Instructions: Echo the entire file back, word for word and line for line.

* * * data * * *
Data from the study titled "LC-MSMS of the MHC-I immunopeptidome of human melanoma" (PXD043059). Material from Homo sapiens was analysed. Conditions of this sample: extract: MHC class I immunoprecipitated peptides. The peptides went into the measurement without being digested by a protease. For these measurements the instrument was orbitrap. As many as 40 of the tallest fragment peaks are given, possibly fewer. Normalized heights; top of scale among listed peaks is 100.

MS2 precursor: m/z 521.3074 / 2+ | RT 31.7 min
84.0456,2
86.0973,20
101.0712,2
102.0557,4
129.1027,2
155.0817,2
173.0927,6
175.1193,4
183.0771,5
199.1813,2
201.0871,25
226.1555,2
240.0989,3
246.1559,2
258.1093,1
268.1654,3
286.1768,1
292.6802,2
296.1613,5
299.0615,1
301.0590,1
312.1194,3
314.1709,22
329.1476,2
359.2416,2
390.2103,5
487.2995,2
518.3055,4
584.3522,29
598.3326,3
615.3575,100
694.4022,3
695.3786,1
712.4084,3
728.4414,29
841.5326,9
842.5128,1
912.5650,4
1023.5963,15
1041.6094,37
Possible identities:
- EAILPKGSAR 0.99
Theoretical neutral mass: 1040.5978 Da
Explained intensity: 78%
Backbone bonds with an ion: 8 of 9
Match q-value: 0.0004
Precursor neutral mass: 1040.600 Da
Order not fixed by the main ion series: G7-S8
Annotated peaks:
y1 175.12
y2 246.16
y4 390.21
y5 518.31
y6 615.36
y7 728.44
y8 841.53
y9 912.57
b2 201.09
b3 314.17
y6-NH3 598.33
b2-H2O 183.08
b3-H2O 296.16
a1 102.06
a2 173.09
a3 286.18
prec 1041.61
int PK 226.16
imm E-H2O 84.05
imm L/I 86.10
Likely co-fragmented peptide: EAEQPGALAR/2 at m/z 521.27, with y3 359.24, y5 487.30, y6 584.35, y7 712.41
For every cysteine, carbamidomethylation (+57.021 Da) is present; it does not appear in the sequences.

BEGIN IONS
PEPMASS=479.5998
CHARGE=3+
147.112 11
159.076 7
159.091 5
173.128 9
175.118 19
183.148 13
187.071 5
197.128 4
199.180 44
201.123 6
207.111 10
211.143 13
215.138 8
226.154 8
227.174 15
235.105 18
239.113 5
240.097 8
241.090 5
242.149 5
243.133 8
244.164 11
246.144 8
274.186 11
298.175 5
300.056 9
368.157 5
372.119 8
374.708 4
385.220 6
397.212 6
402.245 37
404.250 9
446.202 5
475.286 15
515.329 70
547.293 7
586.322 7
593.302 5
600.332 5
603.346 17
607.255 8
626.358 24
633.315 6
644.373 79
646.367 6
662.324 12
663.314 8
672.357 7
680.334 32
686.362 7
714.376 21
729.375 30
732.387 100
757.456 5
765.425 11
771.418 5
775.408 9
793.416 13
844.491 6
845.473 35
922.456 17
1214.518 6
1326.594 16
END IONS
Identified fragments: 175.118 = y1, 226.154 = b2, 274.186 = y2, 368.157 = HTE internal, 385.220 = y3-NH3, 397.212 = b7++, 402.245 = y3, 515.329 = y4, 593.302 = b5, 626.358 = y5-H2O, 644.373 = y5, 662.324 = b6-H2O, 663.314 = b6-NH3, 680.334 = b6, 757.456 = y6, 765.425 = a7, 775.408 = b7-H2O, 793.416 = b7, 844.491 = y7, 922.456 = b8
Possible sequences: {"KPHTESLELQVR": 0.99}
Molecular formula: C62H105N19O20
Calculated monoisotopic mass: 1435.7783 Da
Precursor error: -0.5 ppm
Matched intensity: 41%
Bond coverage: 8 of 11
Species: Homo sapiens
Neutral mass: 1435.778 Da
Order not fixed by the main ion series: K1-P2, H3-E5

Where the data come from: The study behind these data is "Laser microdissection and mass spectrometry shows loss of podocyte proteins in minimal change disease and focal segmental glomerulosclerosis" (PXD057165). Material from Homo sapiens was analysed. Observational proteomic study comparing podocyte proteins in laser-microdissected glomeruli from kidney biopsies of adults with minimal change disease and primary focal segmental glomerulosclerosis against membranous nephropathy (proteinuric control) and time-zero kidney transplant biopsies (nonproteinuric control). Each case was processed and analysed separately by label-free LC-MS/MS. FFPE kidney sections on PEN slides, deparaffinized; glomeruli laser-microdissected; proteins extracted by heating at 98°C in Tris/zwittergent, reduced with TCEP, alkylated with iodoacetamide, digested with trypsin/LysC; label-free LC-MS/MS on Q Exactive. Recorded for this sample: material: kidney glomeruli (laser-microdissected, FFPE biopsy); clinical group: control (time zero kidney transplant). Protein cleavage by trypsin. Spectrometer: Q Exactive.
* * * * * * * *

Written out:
Data from the study titled "LC-MSMS of the MHC-I immunopeptidome of human melanoma" (PXD043059). Material from Homo sapiens was analysed. Conditions of this sample: extract: MHC class I immunoprecipitated peptides. The peptides went into the measurement without being digested by a protease. For these measurements the instrument was orbitrap. As many as 40 of the tallest fragment peaks are given, possibly fewer. Normalized heights; top of scale among listed peaks is 100.

MS2 precursor: m/z 521.3074 / 2+ | RT 31.7 min
84.0456,2
86.0973,20
101.0712,2
102.0557,4
129.1027,2
155.0817,2
173.0927,6
175.1193,4
183.0771,5
199.1813,2
201.0871,25
226.1555,2
240.0989,3
246.1559,2
258.1093,1
268.1654,3
286.1768,1
292.6802,2
296.1613,5
299.0615,1
301.0590,1
312.1194,3
314.1709,22
329.1476,2
359.2416,2
390.2103,5
487.2995,2
518.3055,4
584.3522,29
598.3326,3
615.3575,100
694.4022,3
695.3786,1
712.4084,3
728.4414,29
841.5326,9
842.5128,1
912.5650,4
1023.5963,15
1041.6094,37
Possible identities:
- EAILPKGSAR 0.99
Theoretical neutral mass: 1040.5978 Da
Explained intensity: 78%
Backbone bonds with an ion: 8 of 9
Match q-value: 0.0004
Precursor neutral mass: 1040.600 Da
Order not fixed by the main ion series: G7-S8
Annotated peaks:
y1 175.12
y2 246.16
y4 390.21
y5 518.31
y6 615.36
y7 728.44
y8 841.53
y9 912.57
b2 201.09
b3 314.17
y6-NH3 598.33
b2-H2O 183.08
b3-H2O 296.16
a1 102.06
a2 173.09
a3 286.18
prec 1041.61
int PK 226.16
imm E-H2O 84.05
imm L/I 86.10
Likely co-fragmented peptide: EAEQPGALAR/2 at m/z 521.27, with y3 359.24, y5 487.30, y6 584.35, y7 712.41
For every cysteine, carbamidomethylation (+57.021 Da) is present; it does not appear in the sequences.

BEGIN IONS
PEPMASS=479.5998
CHARGE=3+
147.112 11
159.076 7
159.091 5
173.128 9
175.118 19
183.148 13
187.071 5
197.128 4
199.180 44
201.123 6
207.111 10
211.143 13
215.138 8
226.154 8
227.174 15
235.105 18
239.113 5
240.097 8
241.090 5
242.149 5
243.133 8
244.164 11
246.144 8
274.186 11
298.175 5
300.056 9
368.157 5
372.119 8
374.708 4
385.220 6
397.212 6
402.245 37
404.250 9
446.202 5
475.286 15
515.329 70
547.293 7
586.322 7
593.302 5
600.332 5
603.346 17
607.255 8
626.358 24
633.315 6
644.373 79
646.367 6
662.324 12
663.314 8
672.357 7
680.334 32
686.362 7
714.376 21
729.375 30
732.387 100
757.456 5
765.425 11
771.418 5
775.408 9
793.416 13
844.491 6
845.473 35
922.456 17
1214.518 6
1326.594 16
END IONS
Identified fragments: 175.118 = y1, 226.154 = b2, 274.186 = y2, 368.157 = HTE internal, 385.220 = y3-NH3, 397.212 = b7++, 402.245 = y3, 515.329 = y4, 593.302 = b5, 626.358 = y5-H2O, 644.373 = y5, 662.324 = b6-H2O, 663.314 = b6-NH3, 680.334 = b6, 757.456 = y6, 765.425 = a7, 775.408 = b7-H2O, 793.416 = b7, 844.491 = y7, 922.456 = b8
Possible sequences: {"KPHTESLELQVR": 0.99}
Molecular formula: C62H105N19O20
Calculated monoisotopic mass: 1435.7783 Da
Precursor error: -0.5 ppm
Matched intensity: 41%
Bond coverage: 8 of 11
Species: Homo sapiens
Neutral mass: 1435.778 Da
Order not fixed by the main ion series: K1-P2, H3-E5

Where the data come from: The study behind these data is "Laser microdissection and mass spectrometry shows loss of podocyte proteins in minimal change disease and focal segmental glomerulosclerosis" (PXD057165). Material from Homo sapiens was analysed. Observational proteomic study comparing podocyte proteins in laser-microdissected glomeruli from kidney biopsies of adults with minimal change disease and primary focal segmental glomerulosclerosis against membranous nephropathy (proteinuric control) and time-zero kidney transplant biopsies (nonproteinuric control). Each case was processed and analysed separately by label-free LC-MS/MS. FFPE kidney sections on PEN slides, deparaffinized; glomeruli laser-microdissected; proteins extracted by heating at 98°C in Tris/zwittergent, reduced with TCEP, alkylated with iodoacetamide, digested with trypsin/LysC; label-free LC-MS/MS on Q Exactive. Recorded for this sample: material: kidney glomeruli (laser-microdissected, FFPE biopsy); clinical group: control (time zero kidney transplant). Protein cleavage by trypsin. Spectrometer: Q Exactive.